‘Strange Utopia: John Peffer in conversation with Minnette Vári’, Peffer, J. Art South Africa, Vol 2, Issue 2, Summer 2003, p24-30.
‘Vári Pak Mitiese Monsters’, Van Bosch.C, Die Burger, Cape Town, 26 February 2002; Die Beeld, Gautend, 1 March 2002
‘New media showcase’, Edmunds, P. The Mail & Guardian, South Africa, 1 – 7 March 2002
‘Minnette Vári, Serge Ziegler Galerie, Zürich’, Hug, C. Tema Celeste, No. 93, Sept/Oct 2002, p.105
‘Selected Works From The World Wide Video Festival at Michaelis Galleries’, Nic Dawes, Artthrob, http://www.artthrob.co.za/02mar/reviews/michaelis.html, March 2002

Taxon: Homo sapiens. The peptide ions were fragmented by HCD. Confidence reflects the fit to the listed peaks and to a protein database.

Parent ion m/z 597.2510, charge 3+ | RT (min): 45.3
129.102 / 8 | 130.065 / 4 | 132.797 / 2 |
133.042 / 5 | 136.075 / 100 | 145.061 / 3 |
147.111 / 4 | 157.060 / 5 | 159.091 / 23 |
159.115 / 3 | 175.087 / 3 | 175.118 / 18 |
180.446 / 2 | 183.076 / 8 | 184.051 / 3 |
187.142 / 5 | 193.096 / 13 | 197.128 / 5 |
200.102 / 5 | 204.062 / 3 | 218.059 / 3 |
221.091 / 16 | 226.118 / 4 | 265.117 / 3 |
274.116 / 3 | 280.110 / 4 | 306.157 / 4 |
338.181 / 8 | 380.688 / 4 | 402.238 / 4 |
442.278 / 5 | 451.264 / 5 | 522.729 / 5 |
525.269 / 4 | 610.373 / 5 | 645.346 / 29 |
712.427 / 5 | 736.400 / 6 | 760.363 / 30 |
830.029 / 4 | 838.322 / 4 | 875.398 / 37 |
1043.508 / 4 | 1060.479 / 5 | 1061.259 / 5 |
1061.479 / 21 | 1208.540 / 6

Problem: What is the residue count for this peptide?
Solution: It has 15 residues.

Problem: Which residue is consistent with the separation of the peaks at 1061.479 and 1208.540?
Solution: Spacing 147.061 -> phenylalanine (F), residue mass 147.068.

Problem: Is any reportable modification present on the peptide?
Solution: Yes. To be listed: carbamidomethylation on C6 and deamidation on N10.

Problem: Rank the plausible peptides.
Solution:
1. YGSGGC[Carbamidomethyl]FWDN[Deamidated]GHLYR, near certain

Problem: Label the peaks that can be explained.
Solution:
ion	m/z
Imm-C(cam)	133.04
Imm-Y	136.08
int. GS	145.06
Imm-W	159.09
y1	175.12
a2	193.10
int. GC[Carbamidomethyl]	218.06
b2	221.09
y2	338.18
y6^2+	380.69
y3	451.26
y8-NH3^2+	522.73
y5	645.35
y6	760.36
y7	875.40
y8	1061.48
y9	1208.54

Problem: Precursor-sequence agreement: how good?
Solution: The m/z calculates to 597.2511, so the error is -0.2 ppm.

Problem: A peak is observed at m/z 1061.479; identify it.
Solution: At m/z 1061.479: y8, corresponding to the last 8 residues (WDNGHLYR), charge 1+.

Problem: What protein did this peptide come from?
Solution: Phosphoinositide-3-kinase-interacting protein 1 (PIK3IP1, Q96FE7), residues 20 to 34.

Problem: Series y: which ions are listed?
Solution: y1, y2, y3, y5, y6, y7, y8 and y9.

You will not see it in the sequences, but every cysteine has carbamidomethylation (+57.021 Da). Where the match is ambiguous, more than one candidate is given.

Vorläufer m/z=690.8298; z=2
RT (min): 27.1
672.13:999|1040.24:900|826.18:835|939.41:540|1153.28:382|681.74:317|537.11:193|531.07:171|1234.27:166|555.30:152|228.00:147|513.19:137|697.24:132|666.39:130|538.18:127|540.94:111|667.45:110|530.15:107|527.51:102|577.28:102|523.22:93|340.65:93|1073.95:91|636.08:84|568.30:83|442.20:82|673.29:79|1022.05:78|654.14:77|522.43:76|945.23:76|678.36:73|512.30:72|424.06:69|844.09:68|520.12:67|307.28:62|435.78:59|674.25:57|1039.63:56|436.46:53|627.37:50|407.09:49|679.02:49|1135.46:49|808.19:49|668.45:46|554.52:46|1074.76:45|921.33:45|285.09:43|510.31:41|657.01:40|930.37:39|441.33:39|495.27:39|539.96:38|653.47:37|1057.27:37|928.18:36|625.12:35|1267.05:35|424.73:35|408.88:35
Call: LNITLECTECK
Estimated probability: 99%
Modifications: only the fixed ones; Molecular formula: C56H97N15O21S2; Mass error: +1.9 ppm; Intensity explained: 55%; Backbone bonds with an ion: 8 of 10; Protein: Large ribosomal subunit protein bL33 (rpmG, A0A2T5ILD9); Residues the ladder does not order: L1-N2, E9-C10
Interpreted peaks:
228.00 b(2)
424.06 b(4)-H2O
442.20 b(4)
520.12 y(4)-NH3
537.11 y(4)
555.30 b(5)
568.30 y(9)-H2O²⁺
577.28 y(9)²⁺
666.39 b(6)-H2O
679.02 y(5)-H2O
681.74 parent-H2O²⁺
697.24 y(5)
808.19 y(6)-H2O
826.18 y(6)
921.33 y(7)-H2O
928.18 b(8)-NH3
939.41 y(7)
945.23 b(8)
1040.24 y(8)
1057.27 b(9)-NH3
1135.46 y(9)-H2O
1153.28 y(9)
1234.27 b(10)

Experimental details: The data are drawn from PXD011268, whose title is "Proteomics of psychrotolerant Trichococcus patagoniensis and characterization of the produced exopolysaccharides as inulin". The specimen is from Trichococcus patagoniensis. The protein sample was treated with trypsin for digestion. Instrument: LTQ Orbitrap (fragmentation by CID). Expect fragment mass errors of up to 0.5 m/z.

‘Minette Vári’, Von Burg, D. Kunst-Bulletin, No. 7/8, July/August 2002
‘Art Chicago Seeks The Cutting-Edge’, Stein, L. Chicago Tribune, 11 May 2001
‘Blick Aus Der Ferne’, Omlin, S. Neue Zurcher Zeitung, 27 Feb 2001
‘Mediale Zerrbilder’, Polzer, B. Kunst, Annabelle, 3/01, 2 February 2001
‘Geschichte Verschlingen’, Mack, G. Kulturtipps, Cash, No.8, 23 February 2001
‘Körpergeschichte’, Kraft, M. Kunst, Züritipp, No. 8, 23 February 2001
‘49th Venice Biennale: Minnette Vári’, Sutton, P. Visual Arts/Features, The Australian Broadcasting Corporation’s Gateway to Arts and Culture, November 2001
‘Minette Vári At The Standard Bank Gallery’, Atkinson, B. Artthrob, http://www.artthrob.co.za/01nov/reviews/stdbank.html, 7 November 2001
‘Art Pick of the Week’, Smith, K. The Mail & Guardian, South Africa, 23 – 29 November 2001
‘A Deadly Explosive On Her Tongue’, Kerkham, R. Third Text, Spring, 2001